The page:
The European Commission has given the all clear to the Polish state-owned oil refiner and petrol retailer PKN Orlen to take a majority stake in another Polish refiner and retailer Lotos Group. The decision follows an in-depth investigation by the Commission of the merger, which was first agreed in 2018.
Orlen will however need to sell a 30% stake in the Lotos refinery, nine fuel storage depots, 389 retail stations in Poland, a 50% stake Lotos has in a jet fuel marketing joint venture with BP, and two bitumen production plants in Poland, the Commission said.
Orlen operates 2.679 petrol stations in Poland and across Central and Eastern Europe, Lotos just under 500 – all in Poland. In May, Orlen opened its first gas station in Slovakia under the Benzina brand, part of the Unipetrol Group owned by its Czech subsidiary.
Orlen under the PiS leadership has long believed that the merger would open up greater investment opportunities in asset development, foreign expansion and other areas, significantly strengthening the Polish economy. But the rules set by the Commission will make all these benefits questionable. It seems that one of the main consequences of such merger will be privatization of some of key assets in oil and gas industry in Poland. And privatization is something that PiS officially opposes the most. But the Orlen story shows that sometimes even privatization of the most sensitive parts of the economy can be fine for the PiS, as the political control over one huge company looks easier than control over some smaller ones. Once again, party politics defeated the economical interest.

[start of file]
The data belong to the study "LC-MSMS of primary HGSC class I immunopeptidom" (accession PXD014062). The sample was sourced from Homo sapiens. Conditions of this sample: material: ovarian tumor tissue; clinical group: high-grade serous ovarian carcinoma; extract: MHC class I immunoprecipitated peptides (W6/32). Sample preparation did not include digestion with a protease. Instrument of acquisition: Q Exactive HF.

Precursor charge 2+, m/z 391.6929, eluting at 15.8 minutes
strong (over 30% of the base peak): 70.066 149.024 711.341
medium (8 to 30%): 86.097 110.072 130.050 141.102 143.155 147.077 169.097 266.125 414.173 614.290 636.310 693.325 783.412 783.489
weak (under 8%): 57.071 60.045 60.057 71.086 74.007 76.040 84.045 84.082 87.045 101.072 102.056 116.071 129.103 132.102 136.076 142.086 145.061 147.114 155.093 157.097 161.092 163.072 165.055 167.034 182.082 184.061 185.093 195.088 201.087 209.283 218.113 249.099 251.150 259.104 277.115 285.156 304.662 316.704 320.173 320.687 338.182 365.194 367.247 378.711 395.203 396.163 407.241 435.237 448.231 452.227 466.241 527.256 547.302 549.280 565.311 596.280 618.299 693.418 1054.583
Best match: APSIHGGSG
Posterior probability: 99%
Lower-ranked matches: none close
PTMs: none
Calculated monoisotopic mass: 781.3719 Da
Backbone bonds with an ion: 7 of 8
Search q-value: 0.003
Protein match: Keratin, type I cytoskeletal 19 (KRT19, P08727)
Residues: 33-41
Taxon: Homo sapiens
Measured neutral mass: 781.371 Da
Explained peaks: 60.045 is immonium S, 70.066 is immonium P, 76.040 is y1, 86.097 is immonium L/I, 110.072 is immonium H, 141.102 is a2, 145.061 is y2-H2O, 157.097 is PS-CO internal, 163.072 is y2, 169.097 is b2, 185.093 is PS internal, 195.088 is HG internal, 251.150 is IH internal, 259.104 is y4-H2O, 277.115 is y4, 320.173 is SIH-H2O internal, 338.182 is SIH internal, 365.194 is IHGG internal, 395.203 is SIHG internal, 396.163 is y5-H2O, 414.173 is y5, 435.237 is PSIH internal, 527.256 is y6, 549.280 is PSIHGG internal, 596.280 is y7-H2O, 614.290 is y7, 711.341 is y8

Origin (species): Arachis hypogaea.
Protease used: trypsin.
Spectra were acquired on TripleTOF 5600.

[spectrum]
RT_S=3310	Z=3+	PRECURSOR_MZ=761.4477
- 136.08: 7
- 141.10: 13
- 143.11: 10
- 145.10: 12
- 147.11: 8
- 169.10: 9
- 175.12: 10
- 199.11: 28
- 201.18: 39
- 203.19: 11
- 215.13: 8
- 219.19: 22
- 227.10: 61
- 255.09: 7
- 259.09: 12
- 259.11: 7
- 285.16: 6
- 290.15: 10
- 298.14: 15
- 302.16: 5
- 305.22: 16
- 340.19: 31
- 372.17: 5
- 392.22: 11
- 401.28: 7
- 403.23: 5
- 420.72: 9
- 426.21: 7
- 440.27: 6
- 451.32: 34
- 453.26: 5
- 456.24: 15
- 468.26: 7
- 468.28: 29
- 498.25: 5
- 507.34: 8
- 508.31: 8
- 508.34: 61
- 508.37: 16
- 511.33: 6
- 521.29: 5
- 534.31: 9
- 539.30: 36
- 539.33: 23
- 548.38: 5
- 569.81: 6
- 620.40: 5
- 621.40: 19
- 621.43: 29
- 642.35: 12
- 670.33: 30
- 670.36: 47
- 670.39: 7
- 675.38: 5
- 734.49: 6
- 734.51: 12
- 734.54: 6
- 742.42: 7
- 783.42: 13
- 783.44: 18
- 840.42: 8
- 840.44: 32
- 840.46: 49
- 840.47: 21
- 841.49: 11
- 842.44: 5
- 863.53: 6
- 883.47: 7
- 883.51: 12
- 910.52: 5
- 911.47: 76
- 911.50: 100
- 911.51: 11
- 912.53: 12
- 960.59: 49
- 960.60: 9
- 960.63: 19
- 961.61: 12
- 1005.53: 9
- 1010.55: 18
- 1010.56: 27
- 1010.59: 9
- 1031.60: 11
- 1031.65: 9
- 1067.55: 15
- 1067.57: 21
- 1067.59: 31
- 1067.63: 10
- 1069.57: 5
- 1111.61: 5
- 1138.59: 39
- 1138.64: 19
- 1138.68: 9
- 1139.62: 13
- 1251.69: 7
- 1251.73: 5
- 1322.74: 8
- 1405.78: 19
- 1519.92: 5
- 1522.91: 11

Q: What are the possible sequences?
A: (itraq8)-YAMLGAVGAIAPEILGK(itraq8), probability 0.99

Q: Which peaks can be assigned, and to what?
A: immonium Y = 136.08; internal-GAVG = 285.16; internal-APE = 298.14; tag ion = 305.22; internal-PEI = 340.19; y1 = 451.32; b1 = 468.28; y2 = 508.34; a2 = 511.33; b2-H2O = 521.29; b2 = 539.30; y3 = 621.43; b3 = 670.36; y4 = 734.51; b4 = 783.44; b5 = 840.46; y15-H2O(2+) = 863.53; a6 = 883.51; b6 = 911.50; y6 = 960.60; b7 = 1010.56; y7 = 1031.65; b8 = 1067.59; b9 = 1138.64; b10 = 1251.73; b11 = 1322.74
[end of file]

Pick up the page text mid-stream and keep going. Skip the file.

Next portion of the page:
The PiS wants to create a regional giant. Orlen has recently completed the purchase of the state-run utility Energa. With some 3 million customers, Energa, employing around 10.000 people, holds 17% of the domestic power market. It operates mainly in northern and central Poland. “Both, Energa and Orlen, need a strong multi-energy concern. Such concerns may implement Poland’s energy policies,” said Daniel Obajtek, the CEO of Orlen.
Orlen has also begun preparations of its eventual motion to European Union regulators for consolidation of Polish natural gas firm PGNiG. Prime Minister Mateusz Morawiecki said the combined energy group could generate core profit of up to PLN 20 billion (ca. EUR 4,5 billion). “We are building a powerful global multi-energy group in Poland,” state assets minister Jacek Sasin said. But experts doubt economic reasons behind these plans and consider all of them as pure politics. The newly created company may be one of those that are too big to fall…
Orlen is 27,52% state-owned, while retirement funds Nationale-Nederlanden and Aviva Santander own 7,01% and 6,08% respectively. The remaining shareholders, who own less than 5% stake, account for 59,02% of the company’s shares.
The recently resumed production on Mission: Impossible 7 is working toward blowing up a real bridge in Poland. Some concerns were initially raised when the director Christopher McQuarrie posted a teaser of the location on his Instagram profile. But locals and the public opinion are very resistant.